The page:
Never More Together: Oliver Swain’s Big Machine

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Oliver Swain released an impressive debut album in 2011 under the moniker Big Machine. Enlisting the help of local luminaries like guitarist Quinn Bachand and multi-instrumentalist Adrian Dolan, Swain crafted elegant tunes with subtle variations on the banjo finger-picking and fiddling forms of Appalachian folk. Part of the charm of the group was that the heavy-hitter lineup sounded like a tight and cohesive whole while at the same time showcased each of their prodigious talents, and their live shows were like a combination of a living room picking session and a well-organized pop-folk concert.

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A few years later and a couple of small changes in the lineup, the group gives us their new release, Never More Together. The musical landscape is more varied here than on their debut, and one of the most immediately noticeable changes is the sweeping symphonic additions that add depth to many of the tracks. Whereas before the fiddle was largely used for syncopation and counterpart to the banjo, here it is often layered deep in the production as part of a larger string section. Gorgeous but subtle Hammond organ swells combine with clever vocal harmonies, and unexpected chords and rhythmic patterns provide the same musical twists and turns that made the songwriting on his debut so interesting.
Many of these songs are planted more firmly in the pop-oriented singer-songwriter tradition, where the melodies themselves serve mostly as a vehicle for telling a story. In addition to his skills on the upright bass and banjo, Swain has a natural ability to craft vivid images relating the natural world to human relationships. On the title track he sings, “We were never more together / than when we sandbagged and tethered / the windows for the coming of the storm”. And on the moving ballad Gone, he compares his lost love to a prairie flood. “Floodwaters buried my beautiful prairie / Gone, gone, a riverbank in a storm.”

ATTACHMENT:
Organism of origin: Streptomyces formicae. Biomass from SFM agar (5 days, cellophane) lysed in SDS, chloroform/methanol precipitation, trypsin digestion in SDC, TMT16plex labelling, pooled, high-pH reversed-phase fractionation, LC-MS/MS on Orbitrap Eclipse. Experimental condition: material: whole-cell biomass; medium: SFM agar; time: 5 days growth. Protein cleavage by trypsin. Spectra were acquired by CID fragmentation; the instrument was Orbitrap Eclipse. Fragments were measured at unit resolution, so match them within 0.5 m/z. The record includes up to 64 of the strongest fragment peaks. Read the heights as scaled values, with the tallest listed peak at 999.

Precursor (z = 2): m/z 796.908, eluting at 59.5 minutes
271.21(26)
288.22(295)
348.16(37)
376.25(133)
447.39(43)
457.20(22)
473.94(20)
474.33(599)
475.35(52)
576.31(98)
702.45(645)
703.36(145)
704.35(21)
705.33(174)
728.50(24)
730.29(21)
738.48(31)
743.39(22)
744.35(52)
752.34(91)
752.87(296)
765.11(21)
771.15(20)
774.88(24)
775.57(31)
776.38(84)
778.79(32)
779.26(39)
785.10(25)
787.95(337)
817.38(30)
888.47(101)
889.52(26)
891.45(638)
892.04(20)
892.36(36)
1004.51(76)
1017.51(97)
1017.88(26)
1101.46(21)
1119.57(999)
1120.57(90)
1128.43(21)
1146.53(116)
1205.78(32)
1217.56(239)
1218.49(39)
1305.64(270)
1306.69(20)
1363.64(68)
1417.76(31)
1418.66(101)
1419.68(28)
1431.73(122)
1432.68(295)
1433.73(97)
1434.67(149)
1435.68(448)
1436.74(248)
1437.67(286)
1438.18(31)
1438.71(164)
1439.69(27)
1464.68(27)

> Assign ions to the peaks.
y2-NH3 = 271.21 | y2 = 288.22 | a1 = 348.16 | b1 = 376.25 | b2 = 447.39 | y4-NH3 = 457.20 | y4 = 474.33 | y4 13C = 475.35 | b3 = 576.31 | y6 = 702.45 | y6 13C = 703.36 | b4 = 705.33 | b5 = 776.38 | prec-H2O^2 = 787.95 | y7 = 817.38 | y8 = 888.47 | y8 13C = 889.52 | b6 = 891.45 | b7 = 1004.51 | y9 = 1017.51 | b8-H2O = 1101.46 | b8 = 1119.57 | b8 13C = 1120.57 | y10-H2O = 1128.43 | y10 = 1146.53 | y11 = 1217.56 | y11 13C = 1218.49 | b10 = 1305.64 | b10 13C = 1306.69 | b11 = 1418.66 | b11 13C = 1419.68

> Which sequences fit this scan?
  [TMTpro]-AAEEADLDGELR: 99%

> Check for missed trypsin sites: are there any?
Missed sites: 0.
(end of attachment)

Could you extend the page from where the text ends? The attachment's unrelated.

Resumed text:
However, when using similes to the natural world it’s easy to slip into triteness, and on the album’s other ballad, the Gordon Lightfoot-reminiscent “Old Dreams,” the images tread that line. “These are old dreams / like a mountain and a stream / we sing in to the night.” And occasionally the themes and story lines are so personal they are downright obscure. Maggie, Molly and Raul” is certainly unique with its nursery-rhyme intro and dynamics, but the story line and relationships between the characters remain unclear by the end of the song.
But Swain and his band have a knack for making songs with even the most obscure or depressing subject matter sound uplifting, especially when it comes to the creative chamber-pop and soft ballads that dominate this release. With the traditional-style banjo and fiddle workouts that made for such a great debut album, this new material should only add to the dynamism of the group’s live show.

Review by Andrew Bishop

Published in analogue magazine’s Oct/Nov 2015 issue